Etymology: "They": Earliest Use
carljweber at MSN.COM
Mon Jan 14 19:06:48 UTC 2002
Etymology : "They" : Earliest Use
Carl Jeffrey Weber
No thorns, "th-" used instead.
Apparently, the earliest identified "unambiguous plural" pronoun is seen in
the Peterborough Chronicle, of the year 1137 (Mosse Handbook). The need for
an unambiguous plural pronoun arose when the past tense plural marker moved
from the verb-proper into the "to be" auxiliary.
Another developmental stage in English third person pronominals is seen in
how "they" is expressed in Layamons Brut, in the earlier and later, of two
versions. "They" arises full-blown in the later version. These are great
sagas, intended to be read aloud. They are of heroic scale epic
peradventure. Of the poet's manuscripts, which are usually rescribings of
earlier scribings, with changes made to fit the audience written dialect. It
is assumed the practice of the day demanded of the story teller a well
exercised spontaneity for rendering the manuscript in the colloquial idiom.
One text is from about 1200, the other, a few decades later. Each
manuscript, more voluminous than the average modern novel, shows many many
pronoun experimentations, particularly in the h-stem and deictic pronouns.
They were, eight hundred years ago, "squaring off" in grammatical
competition to be the correct form of last resort. Incidentally, in
discussing the pronoun as a "relative pronoun", it should be mentioned there
are three instances of "who" as a relative pronouns in the earlier version,
about seventy in the later. (On another interrogative: "tha. tha", can
signal "when.then", as in the Peterborough Chronicle example given above. In
the Chronicle, the markedness for "personal" + "plural" of "they" is created
by "the" + "hi". The h-stem pronoun gives a personal/plural marker to
deictic "th-". The interrogatively marked "wh-" of "when" or "who" was not
used as a shape in a relative pronoun .
In the earlier Layamons Brut the grammaticality of "they" was expressed by
the two words "the" + "aer". The "th-" seems to be pollinated for plural
number by the verb particle.
A full blown "they" plural appears in these decades opening the 13th century
in several medieval manuscripts. I have identified the full-blown form of
"they" in the later Layamons Brut, apparently not previously indentified:
"thaie" (with futharc thorn instead of Roman digraph "th-").
Petersborough Chronicles 1137 : They = the + hi
(my translations follow)
Tha the casltes waren maked, tha fylden hi mid deovles and yvele men. The
namen hi tha men the hi wenden that ani god hefden, bathe be nightes and be
"When the castles were built, then they filled them with devils and evil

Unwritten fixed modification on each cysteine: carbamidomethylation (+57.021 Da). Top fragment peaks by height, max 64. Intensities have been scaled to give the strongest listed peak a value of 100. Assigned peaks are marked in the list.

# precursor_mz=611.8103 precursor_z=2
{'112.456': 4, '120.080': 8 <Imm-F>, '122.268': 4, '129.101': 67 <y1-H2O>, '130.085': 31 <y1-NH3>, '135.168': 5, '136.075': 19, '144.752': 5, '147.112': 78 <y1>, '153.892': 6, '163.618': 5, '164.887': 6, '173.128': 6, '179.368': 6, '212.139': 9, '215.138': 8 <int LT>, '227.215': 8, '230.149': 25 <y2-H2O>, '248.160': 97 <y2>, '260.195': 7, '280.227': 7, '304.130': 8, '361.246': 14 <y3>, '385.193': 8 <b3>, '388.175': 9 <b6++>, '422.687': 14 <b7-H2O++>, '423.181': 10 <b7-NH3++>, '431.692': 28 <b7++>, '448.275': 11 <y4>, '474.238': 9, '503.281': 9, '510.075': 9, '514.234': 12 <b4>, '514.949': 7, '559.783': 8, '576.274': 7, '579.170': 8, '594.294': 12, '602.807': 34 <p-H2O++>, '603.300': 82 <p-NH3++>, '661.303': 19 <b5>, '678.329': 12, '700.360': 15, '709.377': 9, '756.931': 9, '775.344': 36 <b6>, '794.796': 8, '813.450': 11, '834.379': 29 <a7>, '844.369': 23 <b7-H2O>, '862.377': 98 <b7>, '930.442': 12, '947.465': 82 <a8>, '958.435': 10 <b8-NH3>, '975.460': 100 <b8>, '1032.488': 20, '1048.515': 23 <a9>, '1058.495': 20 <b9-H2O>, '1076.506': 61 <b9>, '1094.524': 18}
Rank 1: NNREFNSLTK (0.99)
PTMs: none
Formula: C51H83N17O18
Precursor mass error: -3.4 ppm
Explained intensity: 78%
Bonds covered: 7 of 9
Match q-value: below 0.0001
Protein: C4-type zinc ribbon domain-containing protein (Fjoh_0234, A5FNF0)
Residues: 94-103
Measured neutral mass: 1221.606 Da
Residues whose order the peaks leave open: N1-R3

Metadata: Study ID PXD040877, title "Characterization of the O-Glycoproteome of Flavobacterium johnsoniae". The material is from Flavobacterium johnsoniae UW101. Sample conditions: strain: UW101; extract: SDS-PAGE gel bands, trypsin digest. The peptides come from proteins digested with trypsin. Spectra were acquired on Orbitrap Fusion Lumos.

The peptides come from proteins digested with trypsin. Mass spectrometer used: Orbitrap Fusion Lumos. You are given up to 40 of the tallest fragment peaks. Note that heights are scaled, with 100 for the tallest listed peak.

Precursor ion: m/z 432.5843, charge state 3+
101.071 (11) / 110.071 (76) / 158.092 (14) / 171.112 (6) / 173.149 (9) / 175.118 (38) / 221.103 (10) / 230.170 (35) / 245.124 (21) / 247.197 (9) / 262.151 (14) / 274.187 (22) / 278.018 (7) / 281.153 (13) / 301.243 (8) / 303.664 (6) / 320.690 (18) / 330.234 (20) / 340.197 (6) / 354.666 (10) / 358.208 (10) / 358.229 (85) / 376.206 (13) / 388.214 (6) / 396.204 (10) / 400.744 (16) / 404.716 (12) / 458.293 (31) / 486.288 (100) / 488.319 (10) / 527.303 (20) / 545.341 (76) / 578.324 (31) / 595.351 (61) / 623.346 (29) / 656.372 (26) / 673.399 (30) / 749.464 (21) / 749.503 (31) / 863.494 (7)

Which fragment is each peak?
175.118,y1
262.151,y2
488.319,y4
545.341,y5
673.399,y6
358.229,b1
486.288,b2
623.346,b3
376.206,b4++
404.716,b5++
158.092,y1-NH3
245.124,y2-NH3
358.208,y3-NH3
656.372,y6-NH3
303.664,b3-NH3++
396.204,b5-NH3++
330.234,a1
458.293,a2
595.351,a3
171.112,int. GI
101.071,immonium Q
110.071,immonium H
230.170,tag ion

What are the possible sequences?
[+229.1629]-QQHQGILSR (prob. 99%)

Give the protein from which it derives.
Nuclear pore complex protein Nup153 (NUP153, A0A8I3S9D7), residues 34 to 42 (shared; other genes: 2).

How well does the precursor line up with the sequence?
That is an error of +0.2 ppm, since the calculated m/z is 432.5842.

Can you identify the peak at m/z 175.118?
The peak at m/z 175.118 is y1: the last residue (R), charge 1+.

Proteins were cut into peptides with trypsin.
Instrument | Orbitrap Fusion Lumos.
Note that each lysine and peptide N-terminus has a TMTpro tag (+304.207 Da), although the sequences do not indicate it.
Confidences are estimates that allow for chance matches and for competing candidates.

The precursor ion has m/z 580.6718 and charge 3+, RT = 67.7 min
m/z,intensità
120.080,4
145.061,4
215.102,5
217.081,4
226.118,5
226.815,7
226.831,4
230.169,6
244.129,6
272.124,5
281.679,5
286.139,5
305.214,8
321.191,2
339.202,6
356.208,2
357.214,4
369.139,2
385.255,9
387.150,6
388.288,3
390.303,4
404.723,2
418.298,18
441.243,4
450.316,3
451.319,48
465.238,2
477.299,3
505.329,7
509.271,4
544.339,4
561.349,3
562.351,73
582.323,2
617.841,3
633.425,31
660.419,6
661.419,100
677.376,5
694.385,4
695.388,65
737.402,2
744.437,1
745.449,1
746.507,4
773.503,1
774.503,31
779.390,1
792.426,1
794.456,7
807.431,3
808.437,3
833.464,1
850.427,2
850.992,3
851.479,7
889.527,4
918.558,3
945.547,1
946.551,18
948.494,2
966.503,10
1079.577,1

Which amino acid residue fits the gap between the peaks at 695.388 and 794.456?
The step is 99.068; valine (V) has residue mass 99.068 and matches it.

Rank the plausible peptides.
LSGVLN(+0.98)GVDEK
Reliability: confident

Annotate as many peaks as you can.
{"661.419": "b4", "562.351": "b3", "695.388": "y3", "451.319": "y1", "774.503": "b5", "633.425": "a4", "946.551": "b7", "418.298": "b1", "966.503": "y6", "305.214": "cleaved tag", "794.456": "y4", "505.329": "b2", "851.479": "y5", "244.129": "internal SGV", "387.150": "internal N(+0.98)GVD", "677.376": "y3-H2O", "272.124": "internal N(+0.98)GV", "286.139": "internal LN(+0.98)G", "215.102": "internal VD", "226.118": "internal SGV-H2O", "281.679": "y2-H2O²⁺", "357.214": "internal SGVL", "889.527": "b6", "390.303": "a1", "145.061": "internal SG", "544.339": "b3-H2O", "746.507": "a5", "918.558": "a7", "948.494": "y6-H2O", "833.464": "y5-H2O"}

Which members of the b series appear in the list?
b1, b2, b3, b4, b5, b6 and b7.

men. Then they took the men they governed. They took everything they had,
both by night and by day."
Mosse isn't sure about the "the" in "the hi" next to "wenden". He says:
"It may represent the relative particle of Old English, but also may be a
particular use of the new definite article." My idea of the development of
the paradigm suggests an answer to what "it may represent".
In addition, it appears that <the hi>, the incipient "they", is the subject
of "hefden", whereas Mosse says the subject is unexpressed.
About 1200, in the earlier Layamons Brute: They = the aer
Brutus hit herde siggen; thurh his sæ-monnen.
the aer weoren on than londe; & tha lawen wusten.
Brutus heard it said through his seamen <they> were landed & keeping the
The same lines roughly twenty years later: The "they" of earlier Layamon
(i.e. "the aer"), survives as "the er":
Brutus hit ihorde; thorth his see-mannen.
the er weren in that lond; and the lawes wiste.
(In some instances the "er" is easily misidentified as "her" or "here".)
About 1220, the later Layamons Brute: They = thaie (full-blown form)
The new full-blown form, "thaie", identified here, is in the later
manuscript. Regardless whether or not the h-stem is gone or just hiding:
Could the vowel carry the ghost of nominative morphology from the displaced
1. In the earlier version tha[i] appears one time.
2. In the later version "thaye" appears one time.
1. Credit for the earliest identification of the form pregnant with the
incipient "they" belongs to Sir Frederic Madden, 1847. He put the editorial
bracketed letter in the following.
there quene; and tha[i] that mid hire weoren.
Their queen and they that were with her.
2. A modern looking form:
thar the gode cnihtes; cometh to strange fihtes.
that thaye that her bi-3eteþ; eft hii leoseth.
When the good knights cometh (vague accord) to mighty battles.
Then they that joineth (vague accord) here, again they loseth (vague
(The apparent lack of concord here seems to show "they" in its singular
morphology, notwithstanding attested plural -th in some written dialects.)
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